Economists from the Cambodia Development Resource Institute are predicting increased economic growth for the next five years but warn that the financial upturn still won’t be enough to seriously dent in the country’s poverty problem.
The estimated annual growth of 5 percent to 7 percent will not be enough to absorb the almost quarter million people expected to enter the work force each year, according to Sok Hach, a macro-economist with the CDRI.
“This kind of economic growth will not significantly curb poverty is rural areas,” Sok Hach said.
International economic observers say Cambodia would need to see annual growth of 7 percent to 8 percent to reduce poverty. The government has projected growth of 6.1 percent, but the country failed to reach that target this year, falling a little more than 2 percent short after severe flooding and lower than expected gains in tourism and foreign investment, Sok Hach said.
Agriculture is expected to fall
7 percent short of its target this year, according to CDRI findings, resulting in a 200,000 ton shortfall in rice. Flood damage is the primary reason for this, Sok Hach said.
But economists estimate the agriculture sector will recover in 2001, gaining 3 percent. While the service sector is expected to remain flat, industry is experiencing a sharp 22 percent gain, in part due to increased textile production.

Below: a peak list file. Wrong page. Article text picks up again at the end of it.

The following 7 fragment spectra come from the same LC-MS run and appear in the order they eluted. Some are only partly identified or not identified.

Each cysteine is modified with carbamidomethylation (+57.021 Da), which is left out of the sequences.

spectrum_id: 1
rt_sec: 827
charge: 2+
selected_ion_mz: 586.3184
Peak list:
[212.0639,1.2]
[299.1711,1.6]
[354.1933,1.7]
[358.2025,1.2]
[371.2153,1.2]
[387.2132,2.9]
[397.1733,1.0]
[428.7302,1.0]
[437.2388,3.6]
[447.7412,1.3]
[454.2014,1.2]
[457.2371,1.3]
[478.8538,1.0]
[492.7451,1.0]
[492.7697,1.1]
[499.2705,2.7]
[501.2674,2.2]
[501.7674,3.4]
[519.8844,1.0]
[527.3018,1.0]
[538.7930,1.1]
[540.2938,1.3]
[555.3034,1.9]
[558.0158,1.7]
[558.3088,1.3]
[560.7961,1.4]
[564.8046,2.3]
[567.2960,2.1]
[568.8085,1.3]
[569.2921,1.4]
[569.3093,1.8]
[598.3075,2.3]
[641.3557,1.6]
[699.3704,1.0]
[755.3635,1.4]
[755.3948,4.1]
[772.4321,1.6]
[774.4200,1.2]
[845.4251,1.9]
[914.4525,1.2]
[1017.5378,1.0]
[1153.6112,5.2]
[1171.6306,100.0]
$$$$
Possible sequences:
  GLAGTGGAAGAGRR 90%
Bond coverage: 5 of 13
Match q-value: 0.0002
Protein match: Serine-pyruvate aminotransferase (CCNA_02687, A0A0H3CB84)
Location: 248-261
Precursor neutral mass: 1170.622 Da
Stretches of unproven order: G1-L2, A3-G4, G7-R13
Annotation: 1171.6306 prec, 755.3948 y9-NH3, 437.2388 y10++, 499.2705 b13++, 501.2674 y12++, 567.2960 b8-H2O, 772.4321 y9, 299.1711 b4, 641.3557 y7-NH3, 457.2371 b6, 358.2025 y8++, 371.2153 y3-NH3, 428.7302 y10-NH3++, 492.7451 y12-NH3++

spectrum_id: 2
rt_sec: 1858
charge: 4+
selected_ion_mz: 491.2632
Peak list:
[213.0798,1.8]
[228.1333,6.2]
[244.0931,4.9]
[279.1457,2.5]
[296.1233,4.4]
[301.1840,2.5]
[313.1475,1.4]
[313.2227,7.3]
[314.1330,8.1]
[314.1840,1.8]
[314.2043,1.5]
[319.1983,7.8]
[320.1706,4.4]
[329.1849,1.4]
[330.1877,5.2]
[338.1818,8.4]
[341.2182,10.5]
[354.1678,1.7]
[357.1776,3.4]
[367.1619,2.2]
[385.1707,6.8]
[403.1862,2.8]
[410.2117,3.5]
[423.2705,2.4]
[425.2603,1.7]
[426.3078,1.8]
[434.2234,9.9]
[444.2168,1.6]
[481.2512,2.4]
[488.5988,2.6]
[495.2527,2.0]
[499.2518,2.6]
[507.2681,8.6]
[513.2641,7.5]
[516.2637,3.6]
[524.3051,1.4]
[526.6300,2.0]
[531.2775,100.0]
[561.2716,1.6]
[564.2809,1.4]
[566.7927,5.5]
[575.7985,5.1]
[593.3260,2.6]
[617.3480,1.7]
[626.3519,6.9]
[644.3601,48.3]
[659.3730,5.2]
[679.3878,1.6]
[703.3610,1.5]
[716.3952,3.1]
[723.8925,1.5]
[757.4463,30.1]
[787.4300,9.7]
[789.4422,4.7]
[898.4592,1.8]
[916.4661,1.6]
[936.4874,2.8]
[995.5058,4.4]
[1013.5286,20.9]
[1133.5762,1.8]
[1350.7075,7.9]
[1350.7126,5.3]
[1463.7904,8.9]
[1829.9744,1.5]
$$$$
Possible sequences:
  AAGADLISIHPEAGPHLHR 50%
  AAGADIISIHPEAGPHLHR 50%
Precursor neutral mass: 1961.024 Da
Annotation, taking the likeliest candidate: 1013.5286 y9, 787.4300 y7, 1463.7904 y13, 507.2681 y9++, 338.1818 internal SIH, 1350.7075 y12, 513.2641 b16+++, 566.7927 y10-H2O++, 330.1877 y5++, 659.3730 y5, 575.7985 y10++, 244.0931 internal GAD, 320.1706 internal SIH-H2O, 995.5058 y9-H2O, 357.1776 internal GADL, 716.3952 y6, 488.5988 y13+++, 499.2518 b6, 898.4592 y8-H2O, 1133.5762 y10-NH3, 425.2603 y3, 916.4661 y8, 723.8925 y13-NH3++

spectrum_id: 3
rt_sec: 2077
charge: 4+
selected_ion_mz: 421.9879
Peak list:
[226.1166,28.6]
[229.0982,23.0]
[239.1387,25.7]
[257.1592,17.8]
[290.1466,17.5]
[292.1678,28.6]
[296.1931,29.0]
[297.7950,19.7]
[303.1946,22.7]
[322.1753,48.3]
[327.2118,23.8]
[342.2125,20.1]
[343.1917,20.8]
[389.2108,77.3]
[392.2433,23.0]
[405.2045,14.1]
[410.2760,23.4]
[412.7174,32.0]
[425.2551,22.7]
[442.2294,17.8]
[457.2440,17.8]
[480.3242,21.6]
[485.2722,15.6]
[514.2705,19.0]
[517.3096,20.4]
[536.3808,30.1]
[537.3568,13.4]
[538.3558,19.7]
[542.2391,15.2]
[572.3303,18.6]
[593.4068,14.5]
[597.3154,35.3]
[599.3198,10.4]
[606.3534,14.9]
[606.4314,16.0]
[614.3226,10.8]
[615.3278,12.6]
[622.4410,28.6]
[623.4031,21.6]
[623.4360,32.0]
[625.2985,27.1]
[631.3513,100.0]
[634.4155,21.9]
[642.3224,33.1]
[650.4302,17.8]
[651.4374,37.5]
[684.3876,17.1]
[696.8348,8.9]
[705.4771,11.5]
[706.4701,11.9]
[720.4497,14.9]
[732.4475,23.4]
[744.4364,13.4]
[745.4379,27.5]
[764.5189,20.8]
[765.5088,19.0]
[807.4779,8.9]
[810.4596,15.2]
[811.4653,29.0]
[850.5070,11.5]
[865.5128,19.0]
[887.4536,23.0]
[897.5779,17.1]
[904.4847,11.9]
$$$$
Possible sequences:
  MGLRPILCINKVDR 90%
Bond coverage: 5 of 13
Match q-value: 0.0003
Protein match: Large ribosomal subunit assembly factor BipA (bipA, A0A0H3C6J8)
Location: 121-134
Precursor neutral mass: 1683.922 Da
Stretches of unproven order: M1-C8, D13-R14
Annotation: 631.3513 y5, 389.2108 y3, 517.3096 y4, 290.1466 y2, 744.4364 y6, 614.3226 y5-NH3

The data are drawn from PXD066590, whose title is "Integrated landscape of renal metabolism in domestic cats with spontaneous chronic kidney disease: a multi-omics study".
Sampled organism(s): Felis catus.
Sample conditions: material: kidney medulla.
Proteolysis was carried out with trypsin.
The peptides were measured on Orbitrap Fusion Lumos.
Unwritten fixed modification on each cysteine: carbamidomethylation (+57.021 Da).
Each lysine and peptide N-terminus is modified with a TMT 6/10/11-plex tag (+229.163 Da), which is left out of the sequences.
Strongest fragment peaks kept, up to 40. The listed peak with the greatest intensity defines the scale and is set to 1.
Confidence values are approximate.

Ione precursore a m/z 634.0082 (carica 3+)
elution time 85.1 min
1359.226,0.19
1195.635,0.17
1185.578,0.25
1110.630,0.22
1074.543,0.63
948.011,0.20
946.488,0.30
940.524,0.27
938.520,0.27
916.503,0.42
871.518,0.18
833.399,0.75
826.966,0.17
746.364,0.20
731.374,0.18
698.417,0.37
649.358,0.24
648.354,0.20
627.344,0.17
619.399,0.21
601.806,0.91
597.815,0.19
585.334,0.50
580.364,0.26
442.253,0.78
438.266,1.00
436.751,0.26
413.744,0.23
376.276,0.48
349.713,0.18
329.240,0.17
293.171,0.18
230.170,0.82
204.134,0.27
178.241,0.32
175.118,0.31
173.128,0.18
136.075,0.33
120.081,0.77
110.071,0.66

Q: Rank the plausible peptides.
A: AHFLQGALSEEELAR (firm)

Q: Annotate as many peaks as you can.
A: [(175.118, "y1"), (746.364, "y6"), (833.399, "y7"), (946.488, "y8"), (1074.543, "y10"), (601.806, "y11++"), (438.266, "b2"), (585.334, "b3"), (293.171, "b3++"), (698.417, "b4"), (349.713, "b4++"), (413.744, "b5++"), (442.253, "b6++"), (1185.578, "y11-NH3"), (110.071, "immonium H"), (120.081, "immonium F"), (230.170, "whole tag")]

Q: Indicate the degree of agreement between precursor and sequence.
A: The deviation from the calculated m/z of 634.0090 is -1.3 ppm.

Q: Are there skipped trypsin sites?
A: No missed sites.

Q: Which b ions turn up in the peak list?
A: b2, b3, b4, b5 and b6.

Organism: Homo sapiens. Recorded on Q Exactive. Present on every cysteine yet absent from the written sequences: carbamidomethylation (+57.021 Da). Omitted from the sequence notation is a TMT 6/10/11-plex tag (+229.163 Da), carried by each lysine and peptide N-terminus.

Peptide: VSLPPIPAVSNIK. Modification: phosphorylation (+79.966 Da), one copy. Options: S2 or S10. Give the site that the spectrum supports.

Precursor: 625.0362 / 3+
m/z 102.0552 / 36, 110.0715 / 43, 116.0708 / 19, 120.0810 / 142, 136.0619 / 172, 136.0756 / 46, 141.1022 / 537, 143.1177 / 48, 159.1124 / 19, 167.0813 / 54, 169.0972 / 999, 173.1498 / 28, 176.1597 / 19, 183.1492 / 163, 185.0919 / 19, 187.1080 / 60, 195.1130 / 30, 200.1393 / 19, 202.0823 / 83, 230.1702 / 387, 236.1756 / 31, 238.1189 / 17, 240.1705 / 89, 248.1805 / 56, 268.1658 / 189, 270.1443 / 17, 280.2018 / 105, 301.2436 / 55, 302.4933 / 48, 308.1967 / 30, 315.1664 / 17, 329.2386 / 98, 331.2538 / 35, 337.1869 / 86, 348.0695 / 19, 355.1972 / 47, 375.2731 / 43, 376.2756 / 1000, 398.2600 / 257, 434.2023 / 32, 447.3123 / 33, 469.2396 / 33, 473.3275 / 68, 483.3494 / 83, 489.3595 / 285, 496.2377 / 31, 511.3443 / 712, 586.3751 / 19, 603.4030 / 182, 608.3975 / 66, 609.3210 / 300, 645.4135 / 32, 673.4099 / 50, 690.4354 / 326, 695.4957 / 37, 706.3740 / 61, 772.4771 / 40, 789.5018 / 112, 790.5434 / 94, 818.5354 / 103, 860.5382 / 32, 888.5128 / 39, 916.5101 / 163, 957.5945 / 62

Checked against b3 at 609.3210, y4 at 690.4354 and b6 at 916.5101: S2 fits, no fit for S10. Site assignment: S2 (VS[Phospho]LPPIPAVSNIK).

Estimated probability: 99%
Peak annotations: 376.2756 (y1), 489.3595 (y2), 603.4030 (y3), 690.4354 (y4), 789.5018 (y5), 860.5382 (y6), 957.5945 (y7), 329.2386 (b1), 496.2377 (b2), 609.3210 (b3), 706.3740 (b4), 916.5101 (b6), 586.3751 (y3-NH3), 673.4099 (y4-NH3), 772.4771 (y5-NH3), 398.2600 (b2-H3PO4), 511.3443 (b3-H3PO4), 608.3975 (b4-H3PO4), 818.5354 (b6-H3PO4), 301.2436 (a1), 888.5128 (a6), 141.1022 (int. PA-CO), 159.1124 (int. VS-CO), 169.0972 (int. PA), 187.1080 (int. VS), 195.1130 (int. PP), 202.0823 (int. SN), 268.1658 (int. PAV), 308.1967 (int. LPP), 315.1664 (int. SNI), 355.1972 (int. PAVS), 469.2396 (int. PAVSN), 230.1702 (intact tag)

However the garment industry, Cambodia’s biggest money-maker in terms of exports, isn’t expected to see the large rises that have characterized the previous few years, according to economists.
Tourism, which the government hopes will become a major source of revenue, rose only 10 percent this year—also falling below the projected target. But government officials are predicting huge increases in the number of visitors coming primarily to Angkor Wat. Tourism figures have steadily increased since Cambodia’s economy took its last major blow following the July 1997 factional fighting.
Both government officials and international observers say the brief skirmishes that occurred Nov 24 are likely to damage Cambodia’s prospects for foreign investment.
Political stability is a key component to successfully reaching the estimated five-year growth targets, Sok Hach said.
“[The 5 percent to 7 percent growth] is based on optimistic assumptions that the political environment will be good, administrative reform will progress and there will be no severe natural disasters,” Sok Hach said.
Economists also say flood relief and other aid pledged by the international community is essential for Cambodia to reach the 6 percent growth predicted by the government.
Inflation and the foreign exchange rate are both expected to remain stable, according to the CDRI.